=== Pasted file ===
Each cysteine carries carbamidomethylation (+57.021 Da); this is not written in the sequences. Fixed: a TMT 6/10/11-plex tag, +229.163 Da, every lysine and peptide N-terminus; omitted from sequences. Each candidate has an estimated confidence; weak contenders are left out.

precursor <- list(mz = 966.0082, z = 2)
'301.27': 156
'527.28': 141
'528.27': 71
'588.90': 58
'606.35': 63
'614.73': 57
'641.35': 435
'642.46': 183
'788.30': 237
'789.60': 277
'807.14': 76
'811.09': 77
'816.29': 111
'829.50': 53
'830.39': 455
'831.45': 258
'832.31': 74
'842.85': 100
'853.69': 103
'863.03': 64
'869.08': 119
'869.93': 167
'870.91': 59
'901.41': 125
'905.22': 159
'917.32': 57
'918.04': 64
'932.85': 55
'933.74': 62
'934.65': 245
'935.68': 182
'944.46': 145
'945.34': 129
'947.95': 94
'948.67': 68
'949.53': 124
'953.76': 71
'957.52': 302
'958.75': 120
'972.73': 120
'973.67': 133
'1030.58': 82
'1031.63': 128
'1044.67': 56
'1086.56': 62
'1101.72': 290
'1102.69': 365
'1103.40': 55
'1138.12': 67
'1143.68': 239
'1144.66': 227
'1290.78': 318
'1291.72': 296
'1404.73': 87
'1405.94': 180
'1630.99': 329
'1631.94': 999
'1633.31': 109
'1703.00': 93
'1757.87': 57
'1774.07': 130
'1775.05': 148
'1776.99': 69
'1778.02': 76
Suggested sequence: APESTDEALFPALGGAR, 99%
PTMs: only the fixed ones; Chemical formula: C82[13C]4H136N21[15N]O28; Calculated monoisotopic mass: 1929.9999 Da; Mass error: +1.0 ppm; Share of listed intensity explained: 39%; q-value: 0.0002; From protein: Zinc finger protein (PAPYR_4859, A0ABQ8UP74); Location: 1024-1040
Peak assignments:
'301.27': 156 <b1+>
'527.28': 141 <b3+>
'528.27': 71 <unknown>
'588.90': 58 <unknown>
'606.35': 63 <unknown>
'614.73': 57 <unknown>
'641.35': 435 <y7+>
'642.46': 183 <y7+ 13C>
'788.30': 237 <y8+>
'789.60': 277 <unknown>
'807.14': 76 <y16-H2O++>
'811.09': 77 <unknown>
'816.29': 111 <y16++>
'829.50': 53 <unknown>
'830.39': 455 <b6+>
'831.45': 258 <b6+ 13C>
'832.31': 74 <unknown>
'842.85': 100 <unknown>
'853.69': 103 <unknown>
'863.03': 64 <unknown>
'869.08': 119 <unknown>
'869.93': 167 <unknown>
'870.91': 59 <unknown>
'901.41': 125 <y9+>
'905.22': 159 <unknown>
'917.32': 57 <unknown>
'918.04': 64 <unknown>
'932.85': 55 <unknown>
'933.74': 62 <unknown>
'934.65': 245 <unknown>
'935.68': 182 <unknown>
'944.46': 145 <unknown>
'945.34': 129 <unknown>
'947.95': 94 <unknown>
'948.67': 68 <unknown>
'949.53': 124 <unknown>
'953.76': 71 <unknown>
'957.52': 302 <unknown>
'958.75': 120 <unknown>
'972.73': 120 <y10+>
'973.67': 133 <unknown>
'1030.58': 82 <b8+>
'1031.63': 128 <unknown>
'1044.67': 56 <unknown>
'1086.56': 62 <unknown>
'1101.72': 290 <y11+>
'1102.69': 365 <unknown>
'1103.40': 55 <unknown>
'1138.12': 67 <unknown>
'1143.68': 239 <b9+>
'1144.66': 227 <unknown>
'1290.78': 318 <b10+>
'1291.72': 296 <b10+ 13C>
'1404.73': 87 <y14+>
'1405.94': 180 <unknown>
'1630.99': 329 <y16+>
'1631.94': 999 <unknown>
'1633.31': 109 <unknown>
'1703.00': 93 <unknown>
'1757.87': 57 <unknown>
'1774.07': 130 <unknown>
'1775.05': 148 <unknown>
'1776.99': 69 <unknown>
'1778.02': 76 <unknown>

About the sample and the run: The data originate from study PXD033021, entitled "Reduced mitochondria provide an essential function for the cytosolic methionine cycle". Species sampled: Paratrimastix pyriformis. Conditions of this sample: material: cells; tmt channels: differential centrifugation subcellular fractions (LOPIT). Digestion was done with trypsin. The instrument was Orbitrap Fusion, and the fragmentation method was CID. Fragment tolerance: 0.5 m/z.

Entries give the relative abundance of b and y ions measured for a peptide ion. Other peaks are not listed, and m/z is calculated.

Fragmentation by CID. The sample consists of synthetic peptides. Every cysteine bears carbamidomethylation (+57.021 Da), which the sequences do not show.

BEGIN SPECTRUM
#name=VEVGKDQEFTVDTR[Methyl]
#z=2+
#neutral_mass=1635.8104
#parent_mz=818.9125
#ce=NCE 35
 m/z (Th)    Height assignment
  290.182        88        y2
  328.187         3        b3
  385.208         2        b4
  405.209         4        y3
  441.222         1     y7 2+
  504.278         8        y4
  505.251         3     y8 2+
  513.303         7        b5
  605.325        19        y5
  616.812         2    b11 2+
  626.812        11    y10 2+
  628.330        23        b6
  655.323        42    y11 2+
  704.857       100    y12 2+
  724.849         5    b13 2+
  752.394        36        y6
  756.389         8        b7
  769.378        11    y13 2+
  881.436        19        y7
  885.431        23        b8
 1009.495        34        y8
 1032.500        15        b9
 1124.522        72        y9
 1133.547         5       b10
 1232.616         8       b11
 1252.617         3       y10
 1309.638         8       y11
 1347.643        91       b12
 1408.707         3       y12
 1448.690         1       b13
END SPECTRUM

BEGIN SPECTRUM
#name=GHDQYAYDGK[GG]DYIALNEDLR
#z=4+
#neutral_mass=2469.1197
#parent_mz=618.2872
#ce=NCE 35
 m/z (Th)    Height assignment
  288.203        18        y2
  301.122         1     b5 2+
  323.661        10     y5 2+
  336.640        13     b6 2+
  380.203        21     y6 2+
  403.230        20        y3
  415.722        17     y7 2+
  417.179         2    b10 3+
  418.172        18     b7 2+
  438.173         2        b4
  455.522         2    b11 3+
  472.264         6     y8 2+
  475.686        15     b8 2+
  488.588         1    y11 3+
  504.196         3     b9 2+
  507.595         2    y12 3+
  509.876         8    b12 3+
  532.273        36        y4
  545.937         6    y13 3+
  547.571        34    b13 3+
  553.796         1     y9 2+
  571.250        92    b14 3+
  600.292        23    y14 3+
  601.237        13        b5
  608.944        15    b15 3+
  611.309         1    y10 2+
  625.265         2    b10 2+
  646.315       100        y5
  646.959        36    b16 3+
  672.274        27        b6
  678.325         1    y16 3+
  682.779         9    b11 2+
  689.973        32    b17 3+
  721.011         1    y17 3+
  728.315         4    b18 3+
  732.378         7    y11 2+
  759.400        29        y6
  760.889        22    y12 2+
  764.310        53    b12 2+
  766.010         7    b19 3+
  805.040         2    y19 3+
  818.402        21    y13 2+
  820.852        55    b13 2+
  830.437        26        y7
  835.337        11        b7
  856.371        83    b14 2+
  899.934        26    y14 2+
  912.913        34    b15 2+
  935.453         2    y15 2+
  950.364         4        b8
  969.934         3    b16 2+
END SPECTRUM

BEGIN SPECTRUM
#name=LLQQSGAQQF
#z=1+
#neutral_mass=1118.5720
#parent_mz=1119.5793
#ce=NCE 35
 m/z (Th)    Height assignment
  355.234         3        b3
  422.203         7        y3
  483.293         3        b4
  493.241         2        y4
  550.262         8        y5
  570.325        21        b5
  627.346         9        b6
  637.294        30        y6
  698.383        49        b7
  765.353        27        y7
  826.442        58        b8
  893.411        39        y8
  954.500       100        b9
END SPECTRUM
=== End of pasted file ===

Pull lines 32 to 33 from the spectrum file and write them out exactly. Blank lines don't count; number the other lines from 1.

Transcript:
'934.65': 245
'935.68': 182